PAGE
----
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Happy in the centre of your being?

8 Sep

How happy did you feel yesterday?  Conversely, how anxious did you feel yesterday? These two questions, posed by the Office for National Statistics in its integrated household survey, are a kind of thermometer employed by the OfNS to check the British population’s emotional temperature. We’re not being asked how much pleasure or pain we experienced yesterday, or how many of our desires we managed to satisfy. Just how happy or anxious we felt. 

Dartmoor pic

Most people will have little difficulty in recognising anxiety, but it’s hard to predict how respondents are going to interpret the word ‘happy’. The underlying implication is that feeling happy is the opposite of feeling anxious, and if we respond in that vein, then as Daniel Haybron suggests (‘Happiness and its Discontents’, New York Times 13 April, 2014), we’re telling  the OfNS about our emotional well-being. How ‘untroubled, confident, comfortable in our own skins’ were we feeling yesterday? In other words, what was our overall emotional condition? ‘To be happy,’ writes Haybron, ‘is to inhabit a favourable emotional state.’

Pleasure and pain aren’t the issue here. We may have had tremendous fun yesterday – an enjoyable meal, some great sex. Or we may have had some unpleasant experiences, like a bout of toothache, or an argument with a colleague. But did these episodes affect our basic feelings?  Perhaps we felt anxious in spite of the sex, or happy in spite of the toothache. Pleasure and pain aren’t necessarily tied into our emotional well-being, and it’s the latter that the OfNS is trying to gauge.

“‘I have a headache.’ Well, don’t say, ‘Oh no!’ ‘I’ve got earache.’  Again, don’t say, ‘Oh no!’ I’m not suggesting that you’re not allowed to groan, just that you shouldn’t groan in the centre of your being.” This is a quote from the Discourses of the Stoic philosopher Epictetus (1.18.19). How you’re feeling in the centre of your being is what interests this thinker, and it’s probably what the ‘happy’ and ‘anxious’ queries are getting at too.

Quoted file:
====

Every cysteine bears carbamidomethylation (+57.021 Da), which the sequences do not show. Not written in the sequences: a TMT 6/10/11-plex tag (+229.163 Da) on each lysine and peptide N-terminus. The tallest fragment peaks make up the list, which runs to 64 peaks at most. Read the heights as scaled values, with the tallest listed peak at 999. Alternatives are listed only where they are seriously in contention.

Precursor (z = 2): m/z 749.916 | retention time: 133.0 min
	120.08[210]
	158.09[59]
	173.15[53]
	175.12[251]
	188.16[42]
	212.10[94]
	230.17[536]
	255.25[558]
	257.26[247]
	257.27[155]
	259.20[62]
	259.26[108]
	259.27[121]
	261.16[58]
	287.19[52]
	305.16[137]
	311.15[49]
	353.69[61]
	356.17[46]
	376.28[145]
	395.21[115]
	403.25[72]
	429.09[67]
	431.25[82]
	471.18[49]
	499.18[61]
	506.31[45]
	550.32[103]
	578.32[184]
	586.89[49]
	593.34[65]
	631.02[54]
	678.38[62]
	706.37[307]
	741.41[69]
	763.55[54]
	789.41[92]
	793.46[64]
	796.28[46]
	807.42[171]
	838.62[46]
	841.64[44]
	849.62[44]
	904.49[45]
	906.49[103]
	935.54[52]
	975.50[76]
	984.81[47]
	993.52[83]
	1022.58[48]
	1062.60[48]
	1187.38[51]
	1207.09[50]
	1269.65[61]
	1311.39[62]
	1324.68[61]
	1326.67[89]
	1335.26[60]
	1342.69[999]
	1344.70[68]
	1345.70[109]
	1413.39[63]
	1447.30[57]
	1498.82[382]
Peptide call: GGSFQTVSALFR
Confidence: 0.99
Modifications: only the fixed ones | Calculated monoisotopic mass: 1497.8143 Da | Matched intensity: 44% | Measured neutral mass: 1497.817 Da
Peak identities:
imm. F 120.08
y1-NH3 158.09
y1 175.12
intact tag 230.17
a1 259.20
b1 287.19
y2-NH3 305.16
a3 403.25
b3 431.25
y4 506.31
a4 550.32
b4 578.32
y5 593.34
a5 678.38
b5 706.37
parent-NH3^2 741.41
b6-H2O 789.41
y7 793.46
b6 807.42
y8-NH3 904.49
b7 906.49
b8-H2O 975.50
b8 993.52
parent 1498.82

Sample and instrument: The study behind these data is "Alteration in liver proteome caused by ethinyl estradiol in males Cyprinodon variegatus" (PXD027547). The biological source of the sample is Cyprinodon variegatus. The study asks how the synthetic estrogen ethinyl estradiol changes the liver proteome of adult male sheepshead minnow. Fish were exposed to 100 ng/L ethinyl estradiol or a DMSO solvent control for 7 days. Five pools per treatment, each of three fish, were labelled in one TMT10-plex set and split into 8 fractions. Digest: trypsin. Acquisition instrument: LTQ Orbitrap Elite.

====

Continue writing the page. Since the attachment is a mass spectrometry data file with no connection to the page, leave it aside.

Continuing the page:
Haybron thinks that it’s worth posing these questions because ‘our emotional conditions may provide the single best indicator of how, in general, our lives are going.’ So the OfNS gets some useful data from our answers. But thinking about these things may be good for us as well, for the respondents as well as the questioners. Instead of scrutinising the day’s events, one by one, we should try looking at the bigger picture. Does the way we are living make sense? ‘Often, the signals of the emotional self can set us on the path to better ways of living – and a happiness worthy of the name.’

Considering these questions doesn’t necessarily tell us anything about the ingredients which contribute to our emotional well-being. To think about these we probably need to go back to the theories which I’ve discussed in earlier blogs. According to Haybron, as well as physical needs – food, clothing shelter – we also have needs as emotional beings. ‘Among the most important sources of happiness are: a sense of security, a good outlook, autonomy or control over our lives, good relationships, and skilled and meaningful activity. If you’re unhappy, then there’s a good chance that it’s for want of something on this list.’

Aha, there’s a definite sighting of a theory here – it’s the objective list idea (this blog, 20 October, 2016). I’m keen on this strategy myself, so I’m not going to disagree. If only someone could tell me how to acquire the good outlook, then I might be as happy as Larry. This simile, I discover from the internet, may have its origins in the Cornish and later Australian expression ‘happy as a larrikin’.  So give me a better outlook, and I might be as happy as a rowdy and careless young person who’s always larking about. Or possibly … as happy as someone who’s hugging a menhir on Dartmoor, which is what I’m doing in the picture above. 

 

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Was he free? Was he happy? …

1 Aug

This question is posed by W.H.Auden in his poem ‘The Unknown Citizen’, written in 1940. It’s part of an imaginary epitaph composed by state bureaucrats for an anonymous but exemplary Citizen.      

Was he free? Was he happy? The question is absurd:                                  Had anything been wrong, we should certainly have heard.

The bureaucrats in the UK’s Office for National Statistics think a query of this kind is better addressed to the Citizens themselves, while they are still alive. ‘Overall, how satisfied are you with your life nowadays?’ is one of the questions they ask in their Integrated Household Survey.